How the EU prevents fraud in remittances and protects customers

The European Union embraces technology to improve performance and output. One of the domains where technology has made a decisive difference is banking. The EU unveiled the first Payment Service Providers Directive (PSD) in 2007. Its objective was to contribute to the development of a single payments market in the EU, to promote innovation, competition, and efficiency. Here is a quick look at PSD2, which succeeds the original PSD.


PSD2 and APIs


In 2013 the EU leadership proposed an amendment to the PSD. PSD2 aims to better protect consumers from fraud by reinforcing security in payments. It strives to improve competition and encourage innovation in the retail payments market. The directive came into effect in September 2019. One of the biggest changes it brought was to embrace open banking. The system uses open Application Program Interfaces (APIs) that enable third-party developers to build apps and services around financial institutions. Open banking enhances customer experience. With the use of APIs customers’ needs and demands are met easily and more completely. APIs also serve to enhance and centralize banks’ services.


Third Party Providers


TPPs are authorised online service providers who exist outside conventional banking, but are involved in online transactions. Some examples of such providers are insurance companies, remittance companies, fintech firms, and merchants. Based on what they do, TPPs are categorized into 2 types. These are Payment Initiation Service Providers (PISPs), and Account Information Service Providers (AISPs).




PISPs use online banking to make online payments without the need for debit or credit cards. One example of PISPs is PayPal. An interface links consumers’ and merchants’ accounts, making direct payments possible. Consumer can also make payments directly to merchants using their banks’ apps. A merchant need not use the same bank as the consumer. PISPs make the transactions possible.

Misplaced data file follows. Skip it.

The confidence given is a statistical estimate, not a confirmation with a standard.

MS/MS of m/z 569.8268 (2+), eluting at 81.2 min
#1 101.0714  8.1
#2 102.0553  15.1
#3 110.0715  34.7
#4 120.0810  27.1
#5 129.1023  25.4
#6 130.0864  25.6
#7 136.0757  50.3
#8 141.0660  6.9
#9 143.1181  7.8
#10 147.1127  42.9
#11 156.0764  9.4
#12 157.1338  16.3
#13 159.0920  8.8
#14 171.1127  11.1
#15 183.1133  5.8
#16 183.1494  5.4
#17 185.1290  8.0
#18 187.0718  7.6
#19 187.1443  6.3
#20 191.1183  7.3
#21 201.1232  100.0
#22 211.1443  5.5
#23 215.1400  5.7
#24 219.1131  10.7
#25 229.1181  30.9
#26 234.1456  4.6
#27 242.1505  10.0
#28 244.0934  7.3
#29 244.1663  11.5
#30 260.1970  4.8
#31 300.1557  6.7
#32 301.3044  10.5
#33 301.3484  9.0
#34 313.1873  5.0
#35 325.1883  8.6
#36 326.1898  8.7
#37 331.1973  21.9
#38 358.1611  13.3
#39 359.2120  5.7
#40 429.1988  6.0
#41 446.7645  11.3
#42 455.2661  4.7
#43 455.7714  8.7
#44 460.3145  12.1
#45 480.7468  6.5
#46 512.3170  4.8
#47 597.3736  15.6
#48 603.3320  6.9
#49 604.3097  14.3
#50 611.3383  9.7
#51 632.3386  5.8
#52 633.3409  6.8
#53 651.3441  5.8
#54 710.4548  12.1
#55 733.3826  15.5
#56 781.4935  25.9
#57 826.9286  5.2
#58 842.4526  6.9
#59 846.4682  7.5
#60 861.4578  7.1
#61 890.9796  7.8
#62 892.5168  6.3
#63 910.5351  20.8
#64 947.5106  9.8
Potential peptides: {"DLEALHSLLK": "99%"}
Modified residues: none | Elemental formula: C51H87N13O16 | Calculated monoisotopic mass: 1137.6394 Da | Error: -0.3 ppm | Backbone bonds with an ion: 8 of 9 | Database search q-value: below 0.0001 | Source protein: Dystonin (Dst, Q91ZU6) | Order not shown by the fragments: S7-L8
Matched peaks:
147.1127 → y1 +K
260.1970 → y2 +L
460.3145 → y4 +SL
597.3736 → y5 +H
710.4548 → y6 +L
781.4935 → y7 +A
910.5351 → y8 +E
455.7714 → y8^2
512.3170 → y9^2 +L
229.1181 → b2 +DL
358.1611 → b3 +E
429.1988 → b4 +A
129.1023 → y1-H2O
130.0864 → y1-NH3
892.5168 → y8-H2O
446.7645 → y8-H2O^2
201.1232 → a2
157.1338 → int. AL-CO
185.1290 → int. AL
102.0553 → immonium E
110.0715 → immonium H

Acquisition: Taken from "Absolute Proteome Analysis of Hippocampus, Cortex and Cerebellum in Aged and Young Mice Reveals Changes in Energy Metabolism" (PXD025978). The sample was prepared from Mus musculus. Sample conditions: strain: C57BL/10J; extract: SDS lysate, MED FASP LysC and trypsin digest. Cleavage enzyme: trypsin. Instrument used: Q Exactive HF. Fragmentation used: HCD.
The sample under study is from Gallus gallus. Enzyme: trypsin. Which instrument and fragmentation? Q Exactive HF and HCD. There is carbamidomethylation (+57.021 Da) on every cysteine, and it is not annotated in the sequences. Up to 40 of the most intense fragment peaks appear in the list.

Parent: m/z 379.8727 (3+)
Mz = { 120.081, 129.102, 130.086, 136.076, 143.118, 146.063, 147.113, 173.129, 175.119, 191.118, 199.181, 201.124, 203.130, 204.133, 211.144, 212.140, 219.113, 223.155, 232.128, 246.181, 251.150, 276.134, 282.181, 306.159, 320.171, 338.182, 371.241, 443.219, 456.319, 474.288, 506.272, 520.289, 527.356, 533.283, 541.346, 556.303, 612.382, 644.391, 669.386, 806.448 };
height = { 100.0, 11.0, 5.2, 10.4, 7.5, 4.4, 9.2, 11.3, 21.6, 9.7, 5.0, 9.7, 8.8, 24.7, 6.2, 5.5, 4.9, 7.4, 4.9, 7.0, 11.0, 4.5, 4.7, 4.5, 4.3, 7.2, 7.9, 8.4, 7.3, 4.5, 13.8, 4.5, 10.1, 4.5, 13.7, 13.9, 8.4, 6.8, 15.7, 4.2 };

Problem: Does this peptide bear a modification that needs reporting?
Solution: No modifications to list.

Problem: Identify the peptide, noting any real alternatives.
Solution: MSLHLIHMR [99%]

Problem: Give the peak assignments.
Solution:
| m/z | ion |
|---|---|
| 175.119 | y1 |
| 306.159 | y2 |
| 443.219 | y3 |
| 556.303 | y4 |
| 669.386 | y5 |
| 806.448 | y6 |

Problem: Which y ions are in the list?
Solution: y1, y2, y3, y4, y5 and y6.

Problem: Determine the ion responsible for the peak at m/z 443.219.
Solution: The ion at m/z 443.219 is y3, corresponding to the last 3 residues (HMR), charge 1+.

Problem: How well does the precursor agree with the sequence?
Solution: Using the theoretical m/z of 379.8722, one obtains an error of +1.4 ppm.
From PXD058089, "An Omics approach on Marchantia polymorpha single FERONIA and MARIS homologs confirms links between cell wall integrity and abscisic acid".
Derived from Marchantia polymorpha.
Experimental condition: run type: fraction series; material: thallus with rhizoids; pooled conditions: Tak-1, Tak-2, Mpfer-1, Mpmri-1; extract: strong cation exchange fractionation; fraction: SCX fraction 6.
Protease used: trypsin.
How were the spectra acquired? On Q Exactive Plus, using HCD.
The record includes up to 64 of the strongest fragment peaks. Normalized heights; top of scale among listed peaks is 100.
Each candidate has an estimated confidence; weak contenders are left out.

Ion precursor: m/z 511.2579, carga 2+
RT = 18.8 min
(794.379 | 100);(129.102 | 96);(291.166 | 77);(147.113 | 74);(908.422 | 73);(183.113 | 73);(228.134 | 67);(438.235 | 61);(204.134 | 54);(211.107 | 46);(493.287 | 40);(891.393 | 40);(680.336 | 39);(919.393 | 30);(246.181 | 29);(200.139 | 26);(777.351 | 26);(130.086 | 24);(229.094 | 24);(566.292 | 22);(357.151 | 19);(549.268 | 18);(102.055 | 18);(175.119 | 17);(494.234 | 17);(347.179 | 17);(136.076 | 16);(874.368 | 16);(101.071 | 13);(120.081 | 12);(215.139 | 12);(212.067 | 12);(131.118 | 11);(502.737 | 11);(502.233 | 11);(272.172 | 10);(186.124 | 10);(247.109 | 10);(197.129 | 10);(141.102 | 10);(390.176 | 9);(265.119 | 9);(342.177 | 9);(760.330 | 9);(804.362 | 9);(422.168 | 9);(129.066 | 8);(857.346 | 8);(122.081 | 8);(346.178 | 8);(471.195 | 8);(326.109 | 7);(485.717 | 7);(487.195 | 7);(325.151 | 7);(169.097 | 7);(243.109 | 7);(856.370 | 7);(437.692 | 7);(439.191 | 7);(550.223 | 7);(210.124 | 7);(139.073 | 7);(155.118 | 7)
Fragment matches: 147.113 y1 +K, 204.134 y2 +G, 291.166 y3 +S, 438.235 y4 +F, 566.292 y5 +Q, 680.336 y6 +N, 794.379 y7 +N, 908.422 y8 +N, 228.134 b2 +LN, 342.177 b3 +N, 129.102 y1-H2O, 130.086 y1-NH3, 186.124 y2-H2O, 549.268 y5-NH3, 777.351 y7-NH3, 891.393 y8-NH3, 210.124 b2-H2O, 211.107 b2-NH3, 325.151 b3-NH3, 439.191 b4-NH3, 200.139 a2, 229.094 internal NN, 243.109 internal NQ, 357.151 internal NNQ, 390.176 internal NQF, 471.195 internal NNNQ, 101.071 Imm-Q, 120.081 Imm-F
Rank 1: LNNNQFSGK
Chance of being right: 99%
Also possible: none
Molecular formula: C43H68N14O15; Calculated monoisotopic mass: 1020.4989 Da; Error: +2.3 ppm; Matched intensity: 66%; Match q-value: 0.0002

Without the need for debit and credit cards the costs of transactions are reduced significantly. Because the payments are made directly from customers to businesses, they are processed much faster. PISPs credit the merchants instantly. This creates better liquidity for merchants. The process also results in significantly more transparency. This is important in many types of transactions such as the pricing of international payments, remittances, and foreign exchange deals.




Account Information Service Providers are online participants that can view specific information such as the customers’ balances and transaction lists. For this to happen, customers must permit an AISP to access their data. AISPs compile all the information from a customer’s various bank accounts in one place. This gives customers a consolidated view of their finances. It allows customers to analyze their expenses and financial needs easily. AISPs improve customer experience by making it less tedious and requiring less repetitive documentation. This is just one aspect of the possibilities of digitalized banking.


Fintech firms, banks, and insurance companies that are interested in becoming TPPs must comply with the same rules as traditional payment service providers. These correspond to registration, authorisation, and supervision by competent regulators, which in this case is the European Bank Authority (EBA).


Strong Customer Authentication (SCA)


The PSD2 introduces new security requirements for payment service providers within the European Economic Area (EAA). SCA requires that online payments and online access to accounts are performed with strict authentication factors. The three authentication factors are knowledge, possession, and inherence. The knowledge factor uses information that only the customer has, such as a password. The possession factor makes use of something personal that is only owned by the customer, such as a mobile device, a token, or smart card. The inherence factor is based on the customers’ biometric characteristics such as fingerprints. Some exemptions on transaction authentication are allowed. These include payments less than EUR 30, and recurring transactions to the same payee (such as subscriptions).


PSD2 and remittances


Millions of migrants living in the EU send billons of Euros annually in remittances to their home countries through channels such as the Ria Money Transfer App. PSD2 encompasses remittances transfers outside the EU. These transactions refer to payments where one of the Payment Services Providers (PSPs) is outside the EEA. The directive takes account of consumer rights and the use of non-EU currencies.




PSPs are required to provide information on the costs and conditions of the payments. They become liable for their part of the transaction. These rules also apply to payments in non-EU currencies. PSD2 aims to increase information transparency and lower the cost of remittances. PSD2 is designed to streamline online payment systems in the EEA. With banks opening up their payment services to TPPS new players will enter the market. This would improve competition and reduce costs for customers. More transparency would lessen the risks and regulatory costs, not only within the EEA, but globally.




About the author:

Hemant G is a contributing writer at Sparkwebs LLC, a Digital and Content Marketing Agency. When he’s not writing, he loves to travel, scuba dive, and watch documentaries.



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